34. I. Six writings from John Baptista Agnello to Michael Lok, alluded to in the above, dated in January and February, 1577. [Italian. Fastened on one sheet. Ibid.]
34. II. The contract above referred to between Michael Lok, an English merchant, and John Baptista Agnello, a Venetian, resident in London. Signed by Lok, Agnello, and Sir John Barkley. 19th March, 1577. [Italian and English. Two pages. Ibid.]
34. III. Agnello to Lok. Report that the blame is laid upon Lok as author of the speech that is abroad which has divulged the secret of the richness of the ore. 4th April, 1577. [Italian. Three quarters of a page. Ibid.]
35. [Lok] to [the Queen]. Copy of the first seven lines of the above. [One page. Mutilated by fire. Brit. Mus., Otho, VIII., fol. 45b.]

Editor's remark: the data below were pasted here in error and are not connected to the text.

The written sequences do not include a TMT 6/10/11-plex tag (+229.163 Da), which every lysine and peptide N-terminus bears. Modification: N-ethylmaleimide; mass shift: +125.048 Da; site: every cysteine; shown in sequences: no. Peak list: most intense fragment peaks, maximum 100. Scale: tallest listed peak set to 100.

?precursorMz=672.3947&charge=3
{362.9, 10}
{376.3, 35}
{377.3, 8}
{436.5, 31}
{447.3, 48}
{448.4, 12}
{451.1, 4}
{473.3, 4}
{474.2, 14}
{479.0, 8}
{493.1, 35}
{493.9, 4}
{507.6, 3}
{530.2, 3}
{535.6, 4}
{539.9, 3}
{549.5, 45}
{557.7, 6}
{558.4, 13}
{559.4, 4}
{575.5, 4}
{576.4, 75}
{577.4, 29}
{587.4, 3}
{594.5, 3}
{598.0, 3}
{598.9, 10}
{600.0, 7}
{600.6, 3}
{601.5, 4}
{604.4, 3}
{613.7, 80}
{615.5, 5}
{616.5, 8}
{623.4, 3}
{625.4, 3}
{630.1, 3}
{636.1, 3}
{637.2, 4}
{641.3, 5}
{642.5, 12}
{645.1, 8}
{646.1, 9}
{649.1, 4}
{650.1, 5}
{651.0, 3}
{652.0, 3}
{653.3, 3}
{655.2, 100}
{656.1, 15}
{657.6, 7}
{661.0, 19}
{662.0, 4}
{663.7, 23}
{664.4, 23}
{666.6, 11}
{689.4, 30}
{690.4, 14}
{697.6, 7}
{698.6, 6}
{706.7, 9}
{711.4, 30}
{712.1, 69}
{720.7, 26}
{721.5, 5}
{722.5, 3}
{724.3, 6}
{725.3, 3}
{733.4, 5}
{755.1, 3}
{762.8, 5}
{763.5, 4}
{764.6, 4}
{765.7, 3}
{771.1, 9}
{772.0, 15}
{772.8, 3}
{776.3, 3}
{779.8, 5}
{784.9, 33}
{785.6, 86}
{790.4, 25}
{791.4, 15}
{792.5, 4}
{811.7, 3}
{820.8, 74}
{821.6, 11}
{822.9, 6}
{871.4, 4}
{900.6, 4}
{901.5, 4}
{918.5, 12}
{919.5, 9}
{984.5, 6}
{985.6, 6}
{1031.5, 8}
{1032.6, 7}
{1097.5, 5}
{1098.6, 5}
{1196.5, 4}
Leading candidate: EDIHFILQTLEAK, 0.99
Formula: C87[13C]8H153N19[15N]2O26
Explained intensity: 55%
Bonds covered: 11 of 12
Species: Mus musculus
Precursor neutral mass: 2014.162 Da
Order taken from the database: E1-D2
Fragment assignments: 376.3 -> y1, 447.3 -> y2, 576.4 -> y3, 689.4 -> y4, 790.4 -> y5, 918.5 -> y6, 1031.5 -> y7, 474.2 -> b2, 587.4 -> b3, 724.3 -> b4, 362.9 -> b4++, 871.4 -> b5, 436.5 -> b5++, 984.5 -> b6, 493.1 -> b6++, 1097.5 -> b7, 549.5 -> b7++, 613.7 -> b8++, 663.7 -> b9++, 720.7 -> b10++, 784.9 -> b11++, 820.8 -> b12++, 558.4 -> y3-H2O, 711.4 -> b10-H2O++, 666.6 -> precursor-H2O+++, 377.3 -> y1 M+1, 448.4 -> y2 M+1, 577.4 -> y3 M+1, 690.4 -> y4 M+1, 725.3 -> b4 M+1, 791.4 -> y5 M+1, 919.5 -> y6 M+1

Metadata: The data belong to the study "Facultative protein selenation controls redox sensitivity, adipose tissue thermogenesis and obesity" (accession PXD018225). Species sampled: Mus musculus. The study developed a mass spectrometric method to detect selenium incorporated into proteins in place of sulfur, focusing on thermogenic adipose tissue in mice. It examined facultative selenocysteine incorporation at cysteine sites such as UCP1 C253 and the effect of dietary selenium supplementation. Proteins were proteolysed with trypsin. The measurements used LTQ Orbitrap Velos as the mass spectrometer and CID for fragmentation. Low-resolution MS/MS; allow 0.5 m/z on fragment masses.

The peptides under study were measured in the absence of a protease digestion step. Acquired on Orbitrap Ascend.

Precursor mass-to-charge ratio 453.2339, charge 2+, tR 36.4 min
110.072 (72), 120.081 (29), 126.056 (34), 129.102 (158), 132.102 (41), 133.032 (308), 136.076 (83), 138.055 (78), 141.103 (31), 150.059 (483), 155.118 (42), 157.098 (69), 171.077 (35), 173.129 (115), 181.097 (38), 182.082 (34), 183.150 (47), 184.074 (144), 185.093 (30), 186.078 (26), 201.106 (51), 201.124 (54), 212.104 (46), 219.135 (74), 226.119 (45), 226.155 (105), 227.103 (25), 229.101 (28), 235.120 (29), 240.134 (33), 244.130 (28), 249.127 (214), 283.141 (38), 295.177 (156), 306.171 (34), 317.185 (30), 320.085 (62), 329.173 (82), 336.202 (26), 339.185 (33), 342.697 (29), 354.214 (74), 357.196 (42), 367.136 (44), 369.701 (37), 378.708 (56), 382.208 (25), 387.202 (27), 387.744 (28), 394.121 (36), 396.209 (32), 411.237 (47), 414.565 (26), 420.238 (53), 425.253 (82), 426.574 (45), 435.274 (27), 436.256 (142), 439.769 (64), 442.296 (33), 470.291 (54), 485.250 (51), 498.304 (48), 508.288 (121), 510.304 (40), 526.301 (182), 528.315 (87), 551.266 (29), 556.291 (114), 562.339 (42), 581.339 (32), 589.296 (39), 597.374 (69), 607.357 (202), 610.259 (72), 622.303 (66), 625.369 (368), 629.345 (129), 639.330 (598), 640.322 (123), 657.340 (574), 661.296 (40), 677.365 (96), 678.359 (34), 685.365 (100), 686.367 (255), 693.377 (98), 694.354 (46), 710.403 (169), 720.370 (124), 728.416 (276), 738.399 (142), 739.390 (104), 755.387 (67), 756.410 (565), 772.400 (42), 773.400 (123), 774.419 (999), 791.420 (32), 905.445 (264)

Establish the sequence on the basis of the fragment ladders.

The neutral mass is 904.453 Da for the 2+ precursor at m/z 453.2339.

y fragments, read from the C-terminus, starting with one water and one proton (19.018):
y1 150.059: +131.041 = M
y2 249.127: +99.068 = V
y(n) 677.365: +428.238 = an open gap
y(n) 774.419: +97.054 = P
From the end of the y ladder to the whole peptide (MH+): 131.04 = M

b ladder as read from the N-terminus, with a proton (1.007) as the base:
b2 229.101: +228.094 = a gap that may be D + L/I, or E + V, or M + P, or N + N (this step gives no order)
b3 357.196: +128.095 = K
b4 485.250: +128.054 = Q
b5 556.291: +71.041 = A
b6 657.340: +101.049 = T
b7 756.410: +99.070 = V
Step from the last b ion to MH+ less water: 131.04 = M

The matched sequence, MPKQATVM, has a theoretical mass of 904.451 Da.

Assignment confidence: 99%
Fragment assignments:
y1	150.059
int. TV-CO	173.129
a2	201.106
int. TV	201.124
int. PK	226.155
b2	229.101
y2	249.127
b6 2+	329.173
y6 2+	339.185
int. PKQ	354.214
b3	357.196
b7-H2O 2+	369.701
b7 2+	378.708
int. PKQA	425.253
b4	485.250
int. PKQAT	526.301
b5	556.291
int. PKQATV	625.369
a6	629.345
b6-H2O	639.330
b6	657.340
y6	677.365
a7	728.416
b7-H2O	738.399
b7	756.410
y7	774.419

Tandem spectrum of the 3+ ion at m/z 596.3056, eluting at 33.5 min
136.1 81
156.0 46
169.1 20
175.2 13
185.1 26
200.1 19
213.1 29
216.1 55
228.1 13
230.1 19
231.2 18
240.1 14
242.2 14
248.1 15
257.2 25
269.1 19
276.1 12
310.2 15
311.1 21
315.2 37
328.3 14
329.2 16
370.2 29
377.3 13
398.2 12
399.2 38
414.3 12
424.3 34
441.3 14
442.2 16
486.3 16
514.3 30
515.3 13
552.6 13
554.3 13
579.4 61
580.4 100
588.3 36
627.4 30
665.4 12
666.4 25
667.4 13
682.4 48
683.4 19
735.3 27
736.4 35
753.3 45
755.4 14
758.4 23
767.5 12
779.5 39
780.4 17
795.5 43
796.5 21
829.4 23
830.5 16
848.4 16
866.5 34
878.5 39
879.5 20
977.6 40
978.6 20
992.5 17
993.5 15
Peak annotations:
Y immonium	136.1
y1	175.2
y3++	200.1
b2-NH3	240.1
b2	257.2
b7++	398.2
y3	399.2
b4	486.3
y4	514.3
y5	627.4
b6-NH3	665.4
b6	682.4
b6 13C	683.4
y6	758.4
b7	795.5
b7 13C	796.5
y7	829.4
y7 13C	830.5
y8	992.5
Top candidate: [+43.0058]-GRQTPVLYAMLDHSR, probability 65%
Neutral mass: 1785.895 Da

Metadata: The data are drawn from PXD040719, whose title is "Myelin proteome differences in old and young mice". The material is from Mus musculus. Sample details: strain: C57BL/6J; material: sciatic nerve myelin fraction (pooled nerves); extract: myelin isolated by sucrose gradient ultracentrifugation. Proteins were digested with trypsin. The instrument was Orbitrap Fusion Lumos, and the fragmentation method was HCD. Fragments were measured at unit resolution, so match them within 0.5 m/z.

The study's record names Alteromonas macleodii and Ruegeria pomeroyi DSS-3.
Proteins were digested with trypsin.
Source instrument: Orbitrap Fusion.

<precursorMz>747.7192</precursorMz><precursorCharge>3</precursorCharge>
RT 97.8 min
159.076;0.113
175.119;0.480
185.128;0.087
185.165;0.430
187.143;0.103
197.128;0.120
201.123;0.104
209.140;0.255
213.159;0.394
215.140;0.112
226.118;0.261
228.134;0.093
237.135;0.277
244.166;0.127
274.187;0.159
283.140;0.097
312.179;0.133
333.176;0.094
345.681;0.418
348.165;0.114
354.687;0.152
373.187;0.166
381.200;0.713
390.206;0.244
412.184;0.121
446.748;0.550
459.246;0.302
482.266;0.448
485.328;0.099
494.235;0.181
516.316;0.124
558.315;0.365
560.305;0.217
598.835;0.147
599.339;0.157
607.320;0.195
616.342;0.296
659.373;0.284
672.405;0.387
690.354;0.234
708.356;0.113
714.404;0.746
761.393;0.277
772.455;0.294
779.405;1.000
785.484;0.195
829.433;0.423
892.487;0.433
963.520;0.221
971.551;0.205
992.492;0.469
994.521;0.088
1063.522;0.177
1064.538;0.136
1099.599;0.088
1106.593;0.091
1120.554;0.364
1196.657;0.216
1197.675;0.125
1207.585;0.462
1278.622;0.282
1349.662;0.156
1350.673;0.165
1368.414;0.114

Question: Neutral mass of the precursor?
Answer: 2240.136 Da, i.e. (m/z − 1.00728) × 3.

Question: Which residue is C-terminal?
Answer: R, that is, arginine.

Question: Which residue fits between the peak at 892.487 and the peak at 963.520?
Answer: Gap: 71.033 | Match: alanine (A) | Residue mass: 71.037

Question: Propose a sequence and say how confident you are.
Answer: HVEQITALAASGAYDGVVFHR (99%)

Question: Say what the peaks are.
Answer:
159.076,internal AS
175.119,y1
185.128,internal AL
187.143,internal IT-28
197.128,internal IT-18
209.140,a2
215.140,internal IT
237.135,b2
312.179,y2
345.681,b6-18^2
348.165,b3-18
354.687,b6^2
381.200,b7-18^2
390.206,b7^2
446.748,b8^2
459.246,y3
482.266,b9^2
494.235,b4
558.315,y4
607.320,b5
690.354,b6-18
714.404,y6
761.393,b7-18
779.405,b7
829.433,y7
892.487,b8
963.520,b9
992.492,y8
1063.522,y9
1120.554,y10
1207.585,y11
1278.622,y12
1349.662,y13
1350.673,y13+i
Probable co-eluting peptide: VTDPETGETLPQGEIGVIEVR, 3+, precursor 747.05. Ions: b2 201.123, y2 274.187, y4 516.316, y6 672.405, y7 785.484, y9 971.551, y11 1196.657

April. 36. Names of “the prisoners who Mr. Frobisher hath out of certain prisons to go with him to Cathay, and their offences.” John Bromley, Jas. Bowyer, Thos. Randoll alias Reynoldes, John Smythe, Rich. Skyll, Thos. Welder, Christ Robinson, John Robertes alias Beggar, Jerome Dudley, Geo. Mayner, and Rich. Ramberte; mostly convicted of robbery by the highway. [One page. Indorsed as above, and “April 1577. The names of the convicted prisoners that went with Mr. Furbisher. Bromley went not with him, but remaineth presently in prison.” DOMESTIC, Eliz., Vol. CXII., No 46. Cal. p. 545.]